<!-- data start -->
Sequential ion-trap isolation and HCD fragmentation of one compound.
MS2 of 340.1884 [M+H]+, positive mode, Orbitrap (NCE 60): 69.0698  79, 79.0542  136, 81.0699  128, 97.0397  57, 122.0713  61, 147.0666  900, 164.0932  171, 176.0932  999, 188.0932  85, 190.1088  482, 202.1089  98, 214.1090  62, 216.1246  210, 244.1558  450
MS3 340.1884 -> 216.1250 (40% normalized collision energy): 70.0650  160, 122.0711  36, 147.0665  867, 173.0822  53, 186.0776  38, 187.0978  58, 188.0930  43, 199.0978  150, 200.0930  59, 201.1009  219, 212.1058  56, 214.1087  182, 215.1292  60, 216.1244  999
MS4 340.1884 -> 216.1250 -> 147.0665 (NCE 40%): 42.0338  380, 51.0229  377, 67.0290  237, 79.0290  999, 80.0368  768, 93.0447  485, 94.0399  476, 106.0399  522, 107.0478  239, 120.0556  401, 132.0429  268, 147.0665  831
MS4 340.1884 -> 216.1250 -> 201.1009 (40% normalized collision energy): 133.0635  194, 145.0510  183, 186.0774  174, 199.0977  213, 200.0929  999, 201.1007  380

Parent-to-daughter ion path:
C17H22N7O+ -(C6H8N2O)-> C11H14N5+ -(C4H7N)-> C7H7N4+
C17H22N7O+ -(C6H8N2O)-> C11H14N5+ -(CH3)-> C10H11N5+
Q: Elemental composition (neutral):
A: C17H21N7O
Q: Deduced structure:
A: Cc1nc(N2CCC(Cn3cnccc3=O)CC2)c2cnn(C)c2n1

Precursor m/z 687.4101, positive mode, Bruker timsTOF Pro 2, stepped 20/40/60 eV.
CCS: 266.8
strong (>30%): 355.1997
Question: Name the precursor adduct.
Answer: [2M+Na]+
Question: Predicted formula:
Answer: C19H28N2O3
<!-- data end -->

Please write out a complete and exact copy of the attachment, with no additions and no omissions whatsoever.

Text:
Sequential ion-trap isolation and HCD fragmentation of one compound.
MS2 of 340.1884 [M+H]+, positive mode, Orbitrap (NCE 60): 69.0698  79, 79.0542  136, 81.0699  128, 97.0397  57, 122.0713  61, 147.0666  900, 164.0932  171, 176.0932  999, 188.0932  85, 190.1088  482, 202.1089  98, 214.1090  62, 216.1246  210, 244.1558  450
MS3 340.1884 -> 216.1250 (40% normalized collision energy): 70.0650  160, 122.0711  36, 147.0665  867, 173.0822  53, 186.0776  38, 187.0978  58, 188.0930  43, 199.0978  150, 200.0930  59, 201.1009  219, 212.1058  56, 214.1087  182, 215.1292  60, 216.1244  999
MS4 340.1884 -> 216.1250 -> 147.0665 (NCE 40%): 42.0338  380, 51.0229  377, 67.0290  237, 79.0290  999, 80.0368  768, 93.0447  485, 94.0399  476, 106.0399  522, 107.0478  239, 120.0556  401, 132.0429  268, 147.0665  831
MS4 340.1884 -> 216.1250 -> 201.1009 (40% normalized collision energy): 133.0635  194, 145.0510  183, 186.0774  174, 199.0977  213, 200.0929  999, 201.1007  380

Parent-to-daughter ion path:
C17H22N7O+ -(C6H8N2O)-> C11H14N5+ -(C4H7N)-> C7H7N4+
C17H22N7O+ -(C6H8N2O)-> C11H14N5+ -(CH3)-> C10H11N5+
Q: Elemental composition (neutral):
A: C17H21N7O
Q: Deduced structure:
A: Cc1nc(N2CCC(Cn3cnccc3=O)CC2)c2cnn(C)c2n1

Precursor m/z 687.4101, positive mode, Bruker timsTOF Pro 2, stepped 20/40/60 eV.
CCS: 266.8
strong (>30%): 355.1997
Question: Name the precursor adduct.
Answer: [2M+Na]+
Question: Predicted formula:
Answer: C19H28N2O3